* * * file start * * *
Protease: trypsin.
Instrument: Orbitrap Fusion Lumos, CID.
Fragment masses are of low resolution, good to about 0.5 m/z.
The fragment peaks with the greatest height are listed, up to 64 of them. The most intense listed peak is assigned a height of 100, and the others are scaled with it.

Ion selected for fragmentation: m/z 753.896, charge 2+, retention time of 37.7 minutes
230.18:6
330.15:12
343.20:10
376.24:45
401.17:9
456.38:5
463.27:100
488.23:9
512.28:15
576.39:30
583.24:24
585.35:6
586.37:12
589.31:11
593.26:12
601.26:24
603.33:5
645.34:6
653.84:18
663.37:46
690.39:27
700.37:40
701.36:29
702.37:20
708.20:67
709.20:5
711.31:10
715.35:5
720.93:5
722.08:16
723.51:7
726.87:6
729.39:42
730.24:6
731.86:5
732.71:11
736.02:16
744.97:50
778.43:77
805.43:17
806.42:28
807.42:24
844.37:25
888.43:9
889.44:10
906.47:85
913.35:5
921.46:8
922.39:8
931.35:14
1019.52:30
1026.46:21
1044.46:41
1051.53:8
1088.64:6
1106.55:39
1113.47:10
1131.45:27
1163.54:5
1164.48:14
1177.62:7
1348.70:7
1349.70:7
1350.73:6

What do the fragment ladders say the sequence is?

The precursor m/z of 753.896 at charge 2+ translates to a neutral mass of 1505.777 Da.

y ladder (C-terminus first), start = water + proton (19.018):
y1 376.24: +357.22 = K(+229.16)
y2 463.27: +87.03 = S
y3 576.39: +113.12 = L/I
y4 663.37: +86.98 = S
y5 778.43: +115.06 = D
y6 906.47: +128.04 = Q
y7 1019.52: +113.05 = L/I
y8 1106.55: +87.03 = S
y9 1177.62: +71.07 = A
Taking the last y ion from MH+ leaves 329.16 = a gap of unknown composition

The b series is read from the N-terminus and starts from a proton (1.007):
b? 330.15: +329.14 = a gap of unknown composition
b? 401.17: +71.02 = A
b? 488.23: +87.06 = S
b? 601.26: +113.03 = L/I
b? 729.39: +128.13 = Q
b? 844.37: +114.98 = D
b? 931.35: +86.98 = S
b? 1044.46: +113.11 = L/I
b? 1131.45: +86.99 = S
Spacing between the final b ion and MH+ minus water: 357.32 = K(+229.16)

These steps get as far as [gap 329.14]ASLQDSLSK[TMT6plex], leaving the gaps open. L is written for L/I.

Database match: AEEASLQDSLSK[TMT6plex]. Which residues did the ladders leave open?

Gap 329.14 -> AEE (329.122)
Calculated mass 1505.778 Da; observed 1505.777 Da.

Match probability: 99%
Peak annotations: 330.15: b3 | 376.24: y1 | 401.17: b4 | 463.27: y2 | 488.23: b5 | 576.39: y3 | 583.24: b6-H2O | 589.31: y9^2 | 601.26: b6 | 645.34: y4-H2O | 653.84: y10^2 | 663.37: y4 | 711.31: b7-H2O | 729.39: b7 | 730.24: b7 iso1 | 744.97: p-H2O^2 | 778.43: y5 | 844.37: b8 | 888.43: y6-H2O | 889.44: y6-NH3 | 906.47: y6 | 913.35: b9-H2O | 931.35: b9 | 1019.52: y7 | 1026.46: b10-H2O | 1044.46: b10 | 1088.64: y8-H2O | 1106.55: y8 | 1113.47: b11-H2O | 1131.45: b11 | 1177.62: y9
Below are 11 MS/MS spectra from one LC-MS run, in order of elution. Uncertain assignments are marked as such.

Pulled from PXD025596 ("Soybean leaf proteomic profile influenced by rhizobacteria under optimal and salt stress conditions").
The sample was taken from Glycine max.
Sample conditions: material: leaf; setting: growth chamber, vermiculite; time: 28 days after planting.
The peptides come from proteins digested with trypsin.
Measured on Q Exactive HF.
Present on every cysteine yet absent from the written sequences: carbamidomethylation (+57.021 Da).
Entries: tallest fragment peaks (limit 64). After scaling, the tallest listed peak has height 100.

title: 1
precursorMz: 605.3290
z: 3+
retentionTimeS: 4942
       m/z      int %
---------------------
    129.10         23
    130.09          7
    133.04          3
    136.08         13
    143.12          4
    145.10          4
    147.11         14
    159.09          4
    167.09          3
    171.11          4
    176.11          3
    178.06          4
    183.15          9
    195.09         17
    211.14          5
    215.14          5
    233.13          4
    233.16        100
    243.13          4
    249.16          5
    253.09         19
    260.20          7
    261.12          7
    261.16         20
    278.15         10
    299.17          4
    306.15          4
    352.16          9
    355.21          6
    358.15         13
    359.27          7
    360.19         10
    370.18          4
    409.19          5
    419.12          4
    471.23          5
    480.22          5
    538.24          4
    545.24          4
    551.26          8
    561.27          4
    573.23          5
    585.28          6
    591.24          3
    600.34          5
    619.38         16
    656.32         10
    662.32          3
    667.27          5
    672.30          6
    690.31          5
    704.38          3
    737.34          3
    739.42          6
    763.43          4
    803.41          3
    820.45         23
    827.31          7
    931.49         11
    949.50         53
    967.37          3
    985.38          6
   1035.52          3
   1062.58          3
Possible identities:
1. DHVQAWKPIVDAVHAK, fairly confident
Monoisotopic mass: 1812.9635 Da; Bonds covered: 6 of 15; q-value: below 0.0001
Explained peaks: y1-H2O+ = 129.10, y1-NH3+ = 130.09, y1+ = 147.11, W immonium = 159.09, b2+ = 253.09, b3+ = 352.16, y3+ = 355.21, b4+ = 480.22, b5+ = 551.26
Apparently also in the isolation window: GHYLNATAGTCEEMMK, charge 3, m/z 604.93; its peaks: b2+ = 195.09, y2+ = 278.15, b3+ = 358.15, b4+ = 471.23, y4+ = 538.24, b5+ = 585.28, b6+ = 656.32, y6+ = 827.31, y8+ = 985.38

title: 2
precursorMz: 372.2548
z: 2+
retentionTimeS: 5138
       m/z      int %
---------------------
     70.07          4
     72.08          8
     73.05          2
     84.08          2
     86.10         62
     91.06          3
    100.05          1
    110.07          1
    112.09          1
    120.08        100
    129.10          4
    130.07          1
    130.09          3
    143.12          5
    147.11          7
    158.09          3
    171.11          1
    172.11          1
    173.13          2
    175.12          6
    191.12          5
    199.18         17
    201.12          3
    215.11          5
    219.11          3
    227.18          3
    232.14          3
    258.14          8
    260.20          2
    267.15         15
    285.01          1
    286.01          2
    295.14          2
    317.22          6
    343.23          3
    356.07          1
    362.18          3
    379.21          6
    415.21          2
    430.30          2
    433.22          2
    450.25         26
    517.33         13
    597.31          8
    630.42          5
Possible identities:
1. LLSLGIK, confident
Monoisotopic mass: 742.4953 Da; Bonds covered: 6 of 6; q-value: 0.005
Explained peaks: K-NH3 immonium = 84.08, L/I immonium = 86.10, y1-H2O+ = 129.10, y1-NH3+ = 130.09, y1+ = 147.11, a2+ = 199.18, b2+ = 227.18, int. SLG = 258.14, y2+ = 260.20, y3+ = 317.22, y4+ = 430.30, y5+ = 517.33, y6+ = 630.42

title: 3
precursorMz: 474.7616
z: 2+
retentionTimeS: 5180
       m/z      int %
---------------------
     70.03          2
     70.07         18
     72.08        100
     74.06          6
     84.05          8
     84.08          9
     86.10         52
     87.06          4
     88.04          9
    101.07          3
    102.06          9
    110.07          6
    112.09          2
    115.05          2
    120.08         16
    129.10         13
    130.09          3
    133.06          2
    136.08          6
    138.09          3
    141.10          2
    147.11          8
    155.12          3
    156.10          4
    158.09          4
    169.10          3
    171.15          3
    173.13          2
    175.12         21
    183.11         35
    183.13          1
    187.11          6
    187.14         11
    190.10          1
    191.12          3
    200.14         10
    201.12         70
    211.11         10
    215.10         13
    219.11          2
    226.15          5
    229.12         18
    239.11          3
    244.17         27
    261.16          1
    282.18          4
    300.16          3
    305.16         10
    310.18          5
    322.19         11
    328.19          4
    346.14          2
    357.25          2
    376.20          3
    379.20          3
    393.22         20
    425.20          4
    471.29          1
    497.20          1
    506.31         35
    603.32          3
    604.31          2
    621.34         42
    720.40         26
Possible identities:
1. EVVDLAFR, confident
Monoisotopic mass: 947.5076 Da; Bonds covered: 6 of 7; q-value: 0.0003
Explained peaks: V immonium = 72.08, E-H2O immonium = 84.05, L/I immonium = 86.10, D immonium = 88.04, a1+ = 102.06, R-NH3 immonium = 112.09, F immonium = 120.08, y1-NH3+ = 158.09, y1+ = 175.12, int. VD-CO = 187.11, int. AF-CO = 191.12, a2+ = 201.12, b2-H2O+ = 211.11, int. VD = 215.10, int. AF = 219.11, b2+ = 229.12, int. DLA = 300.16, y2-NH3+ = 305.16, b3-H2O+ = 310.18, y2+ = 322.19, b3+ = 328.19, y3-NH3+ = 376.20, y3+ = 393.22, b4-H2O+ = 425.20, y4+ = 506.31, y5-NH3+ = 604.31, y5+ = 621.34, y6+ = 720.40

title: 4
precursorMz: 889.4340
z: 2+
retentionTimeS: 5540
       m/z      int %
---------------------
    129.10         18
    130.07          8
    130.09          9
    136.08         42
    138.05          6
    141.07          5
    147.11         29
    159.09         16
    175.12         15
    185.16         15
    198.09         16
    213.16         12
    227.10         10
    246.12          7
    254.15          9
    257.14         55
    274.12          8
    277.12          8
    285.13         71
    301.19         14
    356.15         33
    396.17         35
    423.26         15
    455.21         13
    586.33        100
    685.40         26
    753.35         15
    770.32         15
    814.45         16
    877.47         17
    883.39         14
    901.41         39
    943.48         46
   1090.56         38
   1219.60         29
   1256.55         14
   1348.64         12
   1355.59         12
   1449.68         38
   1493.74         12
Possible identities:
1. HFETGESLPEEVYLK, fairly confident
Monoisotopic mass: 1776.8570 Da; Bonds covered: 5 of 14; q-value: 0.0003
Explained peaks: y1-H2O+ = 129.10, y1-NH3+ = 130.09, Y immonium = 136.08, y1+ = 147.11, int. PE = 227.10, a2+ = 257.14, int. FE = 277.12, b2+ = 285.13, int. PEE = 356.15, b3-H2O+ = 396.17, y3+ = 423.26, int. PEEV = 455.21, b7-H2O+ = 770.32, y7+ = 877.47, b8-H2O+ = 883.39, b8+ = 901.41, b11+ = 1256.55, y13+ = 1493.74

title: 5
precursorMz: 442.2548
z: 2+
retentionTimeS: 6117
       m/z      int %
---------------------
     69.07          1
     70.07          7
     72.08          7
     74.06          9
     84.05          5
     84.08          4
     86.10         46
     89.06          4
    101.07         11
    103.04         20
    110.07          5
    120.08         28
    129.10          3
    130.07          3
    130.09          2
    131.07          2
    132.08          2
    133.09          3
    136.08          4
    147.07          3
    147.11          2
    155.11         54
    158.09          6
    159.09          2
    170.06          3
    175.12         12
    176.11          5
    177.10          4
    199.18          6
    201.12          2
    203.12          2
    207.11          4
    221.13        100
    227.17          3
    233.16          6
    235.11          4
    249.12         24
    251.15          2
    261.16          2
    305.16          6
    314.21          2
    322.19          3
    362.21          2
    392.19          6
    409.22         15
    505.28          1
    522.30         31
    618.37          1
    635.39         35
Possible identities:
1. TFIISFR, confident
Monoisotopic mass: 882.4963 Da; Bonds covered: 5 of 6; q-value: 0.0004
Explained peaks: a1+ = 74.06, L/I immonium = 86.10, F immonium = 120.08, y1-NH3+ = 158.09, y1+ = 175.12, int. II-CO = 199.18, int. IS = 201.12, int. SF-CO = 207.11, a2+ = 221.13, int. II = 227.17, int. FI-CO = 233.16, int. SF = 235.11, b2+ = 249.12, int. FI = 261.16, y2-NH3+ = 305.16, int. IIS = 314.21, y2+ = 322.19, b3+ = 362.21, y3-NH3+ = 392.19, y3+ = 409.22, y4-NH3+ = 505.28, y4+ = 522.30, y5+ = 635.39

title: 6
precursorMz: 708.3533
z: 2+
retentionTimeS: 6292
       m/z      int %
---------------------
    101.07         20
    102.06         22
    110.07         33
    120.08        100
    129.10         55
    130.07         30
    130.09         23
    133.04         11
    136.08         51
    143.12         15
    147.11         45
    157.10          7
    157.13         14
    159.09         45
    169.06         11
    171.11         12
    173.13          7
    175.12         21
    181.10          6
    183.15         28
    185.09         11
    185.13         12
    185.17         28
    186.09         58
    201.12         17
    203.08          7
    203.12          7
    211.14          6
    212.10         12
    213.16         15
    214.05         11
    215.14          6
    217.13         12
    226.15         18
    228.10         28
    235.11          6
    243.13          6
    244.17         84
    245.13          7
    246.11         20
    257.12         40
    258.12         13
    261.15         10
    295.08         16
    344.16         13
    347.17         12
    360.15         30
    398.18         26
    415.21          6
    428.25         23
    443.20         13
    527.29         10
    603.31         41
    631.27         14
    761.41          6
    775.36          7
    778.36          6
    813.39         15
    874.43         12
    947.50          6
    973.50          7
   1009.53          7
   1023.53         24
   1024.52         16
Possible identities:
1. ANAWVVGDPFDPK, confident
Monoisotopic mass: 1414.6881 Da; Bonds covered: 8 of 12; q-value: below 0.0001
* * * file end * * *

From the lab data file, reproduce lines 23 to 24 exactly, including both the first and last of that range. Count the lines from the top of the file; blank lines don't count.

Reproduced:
645.34:6
653.84:18